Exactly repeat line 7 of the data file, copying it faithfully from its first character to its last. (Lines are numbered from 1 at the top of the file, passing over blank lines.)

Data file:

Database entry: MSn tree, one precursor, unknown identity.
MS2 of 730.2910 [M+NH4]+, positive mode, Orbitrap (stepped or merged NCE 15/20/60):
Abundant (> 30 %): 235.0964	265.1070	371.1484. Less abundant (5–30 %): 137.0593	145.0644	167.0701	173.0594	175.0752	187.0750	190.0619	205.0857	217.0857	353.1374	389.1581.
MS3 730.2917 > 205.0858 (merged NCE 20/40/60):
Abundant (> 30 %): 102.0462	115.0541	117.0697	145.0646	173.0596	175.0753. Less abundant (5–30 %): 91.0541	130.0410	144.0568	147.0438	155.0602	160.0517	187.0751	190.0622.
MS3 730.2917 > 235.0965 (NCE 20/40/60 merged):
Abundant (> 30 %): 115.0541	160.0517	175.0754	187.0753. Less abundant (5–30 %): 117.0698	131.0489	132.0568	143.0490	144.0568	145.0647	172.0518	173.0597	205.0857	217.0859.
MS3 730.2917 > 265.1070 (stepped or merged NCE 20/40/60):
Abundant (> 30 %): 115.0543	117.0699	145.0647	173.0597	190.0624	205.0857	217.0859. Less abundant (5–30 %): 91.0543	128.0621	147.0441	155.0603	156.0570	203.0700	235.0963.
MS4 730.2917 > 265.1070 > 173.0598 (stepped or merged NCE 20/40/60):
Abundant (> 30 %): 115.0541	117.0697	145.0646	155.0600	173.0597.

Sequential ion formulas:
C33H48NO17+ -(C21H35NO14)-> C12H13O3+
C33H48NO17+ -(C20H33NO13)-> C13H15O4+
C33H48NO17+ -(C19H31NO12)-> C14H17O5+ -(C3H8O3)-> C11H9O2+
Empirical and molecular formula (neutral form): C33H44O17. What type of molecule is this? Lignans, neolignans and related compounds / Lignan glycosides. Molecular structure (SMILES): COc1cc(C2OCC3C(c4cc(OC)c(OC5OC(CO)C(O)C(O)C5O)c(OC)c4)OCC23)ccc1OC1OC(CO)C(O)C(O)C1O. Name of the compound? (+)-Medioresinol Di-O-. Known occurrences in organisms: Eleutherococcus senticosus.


Abundant (> 30 %): 115.0541	160.0517	175.0754	187.0753. Less abundant (5–30 %): 117.0698	131.0489	132.0568	143.0490	144.0568	145.0647	172.0518	173.0597	205.0857	217.0859.